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Decaying Facilities Threaten NIST’s Physics Labs, Panel Finds

FEB 14, 2024
The labs still produce world-class research but need hundreds of millions of dollars to fix decaying infrastructure.
Jacob Taylor headshot
Senior Editor for Science Policy, FYI American Institute of Physics
NIST Colorado campus

NIST’s campus in Boulder, Colorado.

(NIST)

The National Institute of Standards and Technology’s physics labs in Boulder, Colorado, need hundreds of millions of dollars to repair and modernize their ailing physical infrastructure, according to a panel of external experts organized by the National Academies. The panel’s report, published in January, is the latest in a series of warnings about how the poor state of NIST’s infrastructure is seriously hampering research.

Chaired by Princeton University physicist Robert Austin, the panel examined the four divisions of NIST’s Physical Measurement Lab (PML) located in Boulder. The panel’s tasking did not cover the five divisions of PML located at the agency’s Maryland campus, which also has huge maintenance backlogs.

The Boulder branch of PML includes NIST’s contribution to a major quantum research institute called JILA at the University of Colorado, Boulder. “JILA is clearly one of the crown jewels of NIST,” the panel states. “It is a special place, absolutely world class, and needs to continue being a special place in the future.”

Despite its high reputation, even JILA faces a daunting backlog of maintenance.

“The continuing excellence of JILA is seriously endangered by a combination of aging and lacking facilities and infrastructure,” the panel warns. “These problems are a critical issue, and there is an urgent need to improve and expand the laboratory facilities. The Quantum Physics Division leadership indicated that an additional $200 million in capital funds for facility upgrades — both new construction and renovation — would barely bring the facilities up to the standards of international peer institutions.”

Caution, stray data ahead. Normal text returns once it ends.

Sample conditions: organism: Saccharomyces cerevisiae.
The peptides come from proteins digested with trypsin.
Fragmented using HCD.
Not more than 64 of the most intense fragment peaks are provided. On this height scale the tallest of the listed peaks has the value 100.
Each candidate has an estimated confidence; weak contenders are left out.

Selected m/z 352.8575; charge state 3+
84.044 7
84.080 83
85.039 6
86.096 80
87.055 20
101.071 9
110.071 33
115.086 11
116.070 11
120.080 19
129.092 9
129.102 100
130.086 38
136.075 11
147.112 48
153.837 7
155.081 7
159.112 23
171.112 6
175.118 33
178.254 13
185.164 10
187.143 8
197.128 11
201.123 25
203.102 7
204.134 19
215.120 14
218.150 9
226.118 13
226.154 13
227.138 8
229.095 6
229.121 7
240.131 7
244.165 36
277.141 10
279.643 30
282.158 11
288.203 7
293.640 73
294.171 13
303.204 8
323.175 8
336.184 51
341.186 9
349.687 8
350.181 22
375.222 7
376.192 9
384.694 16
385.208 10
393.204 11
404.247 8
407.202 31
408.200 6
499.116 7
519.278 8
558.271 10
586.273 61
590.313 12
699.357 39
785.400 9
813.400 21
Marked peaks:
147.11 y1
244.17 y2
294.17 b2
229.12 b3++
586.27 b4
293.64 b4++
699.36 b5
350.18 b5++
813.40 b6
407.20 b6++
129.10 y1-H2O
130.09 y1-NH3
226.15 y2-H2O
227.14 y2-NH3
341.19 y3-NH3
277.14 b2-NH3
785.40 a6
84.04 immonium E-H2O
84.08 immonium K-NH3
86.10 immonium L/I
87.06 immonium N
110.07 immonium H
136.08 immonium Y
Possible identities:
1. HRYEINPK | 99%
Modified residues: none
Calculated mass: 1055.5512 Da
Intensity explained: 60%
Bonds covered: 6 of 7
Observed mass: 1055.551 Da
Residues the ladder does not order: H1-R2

Site visits to JILA gave the panel the impression that the institute is “at best extremely close to — or, more likely, already past — the tipping point where the facility issues are able to be deferred while the institution continues being successful.”

The panel reaches similar conclusions for the other divisions, stating they produce excellent research but are increasingly undermined by infrastructure problems.

The panel does not cite repair budget estimates for these divisions though it does highlight the findings of a related report released by the National Academies in 2023 that assessed infrastructure needs across all of NIST. That report concluded that NIST would need around $500 million annually for at least 12 years to comprehensively repair and modernize its infrastructure. It also estimated that NIST research staff lose between 10% and 40% of their working time dealing with facility inadequacies and that this burden is harming recruitment and retention.

The PML review panel emphasizes the negative effect that decaying facilities have on hiring, especially for the most competitive candidates. It also offers various specific examples of how the maintenance backlogs are affecting all of PML’s divisions.

For instance, the Applied Physics Division has grappled with water leaks and power outages. The panel recounts how one lab faced outages that “would ruin long-term experiments, requiring an automatic alert system to be installed to notify the staff so they could quickly rush to the laboratory at all times, day or night, and reset the equipment.”

Separate from the infrastructure issues, the panel concluded that “the safety posture of PML does not adequately ensure the safety of PML staff and visitors,” especially with regard to laser-safety protocols in the Quantum Physics Division and the cadence of safety inspections in the Applied Physics Division. It notes PML has taken some initial steps to improve safety but recommends further action, such as increasing the number of inspections and seeking out industry advice on safety standards.

These findings follow a scathing review of NIST’s overall safety practices published last year. That report prompted NIST Director Laurie Locascio to declare the agency needs to “fundamentally change” its safety culture.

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